Joseph Van Sciver III and Conservancy president Eileen Javers survey his conserved land in one of his antique cars. (Photo by Lori Salganicoff)

by Kevin Hughes

Chestnut Hill is one of the region’s most beautiful and architecturally distinguished communities. Flanked by the spectacular Wissahickon Gorge and Cresheim Valley, it began as a rural farming and milling community in the early 1700s and became the site of one of the first planned suburban communities in the 19th century. With the help of an engaged community, Chestnut Hill has thus far been able to effectively preserve its beautiful landscapes – a feat not achieved in many major cities.

Aside from the enchanting aesthetics of green space in an urban environment, open space plays an important role in the health of a city and its inhabitants. According to the Pennsylvania Land Trust Association, research shows that open space improves the physical and psychological health of its residents, increases home values and helps communities save money on ecosystem services like soil erosion and pollution management.

Not surprisingly, here in the City of Philadelphia, green space is at a premium. This is a reality that many major cities face – how to balance development and the protection of natural resources. The Chestnut Hill Conservancy realized the value of the community’s open spaces long ago and has been working in partnership with Friends of the Wissahickon to preserve green space in the Wissahickon Watershed ever since. As the first urban accredited land trust in the nation, the Conservancy – which just this week celebrated protecting over 100 acres of open space – defends open space in a very different environment than other land trusts, using a variety of tools and strategies to encourage conservation.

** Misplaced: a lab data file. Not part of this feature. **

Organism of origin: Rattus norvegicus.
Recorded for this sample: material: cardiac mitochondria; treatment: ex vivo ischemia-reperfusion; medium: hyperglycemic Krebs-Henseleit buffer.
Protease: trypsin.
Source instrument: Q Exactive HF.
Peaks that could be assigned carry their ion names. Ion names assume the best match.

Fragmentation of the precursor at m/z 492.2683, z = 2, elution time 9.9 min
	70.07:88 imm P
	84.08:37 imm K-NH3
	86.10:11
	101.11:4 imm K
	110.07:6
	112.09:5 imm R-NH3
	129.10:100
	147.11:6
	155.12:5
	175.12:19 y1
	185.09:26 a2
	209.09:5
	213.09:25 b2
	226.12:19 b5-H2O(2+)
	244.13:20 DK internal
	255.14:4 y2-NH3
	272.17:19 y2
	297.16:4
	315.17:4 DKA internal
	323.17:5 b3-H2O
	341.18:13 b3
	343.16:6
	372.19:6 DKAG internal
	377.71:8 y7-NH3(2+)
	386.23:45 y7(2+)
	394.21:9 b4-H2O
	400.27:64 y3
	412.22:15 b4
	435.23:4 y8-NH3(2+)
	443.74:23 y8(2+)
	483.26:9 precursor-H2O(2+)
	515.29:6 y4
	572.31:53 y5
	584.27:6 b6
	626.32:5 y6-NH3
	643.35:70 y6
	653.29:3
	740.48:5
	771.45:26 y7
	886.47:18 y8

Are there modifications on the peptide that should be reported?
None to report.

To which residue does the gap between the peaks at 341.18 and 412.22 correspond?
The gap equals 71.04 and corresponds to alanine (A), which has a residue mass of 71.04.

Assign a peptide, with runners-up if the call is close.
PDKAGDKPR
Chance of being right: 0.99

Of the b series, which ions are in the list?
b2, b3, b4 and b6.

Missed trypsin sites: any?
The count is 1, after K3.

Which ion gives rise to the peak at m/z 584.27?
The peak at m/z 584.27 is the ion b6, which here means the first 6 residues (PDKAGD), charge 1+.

Though other land trusts scattered across the United States may protect larger swaths of land, every acre conserved in an urban environment is equal to four rural acres of protected land; each acre is more economically and environmentally significant because it is at greater risk for immediate development. Further, with many of the open space parcels in Chestnut Hill adjacent to the Wissahickon Valley Park, their conservation and stormwater value is more significant than parcels in rural areas. As the conservancy’s partner in the easement program, FOW is quick to point out, appropriately conserved and managed area adjacent to the Wissahickon Watershed can help avoid millions of dollars of stormwater remediation costs down the road.

Now that the Conservancy has preserved our 100th acre of open space, we are setting our sights on the next 100 acres. With development pressure in Chestnut Hill and the surrounding areas growing, the protection of open space area is more important than ever. This may seem like a heavy lift for just one organization, but thankfully, we do not have to do it alone. In our 52 years, we have established collaborative partnerships with like-minded organizations, garnered inspiring community support and engaged some of the fiercest open space advocates in the region. With your help, we can continue to protect the open space resources of our cherished community.

To learn more about how the Conservancy is protecting open space and natural resources and what you can do to protect the character of the place you love, go to CHConservancy.org/About or contact me at kevin@chconservancy.org

Kevin Hughes is Conservation and Easements Manager at the Chestnut Hill Conservancy.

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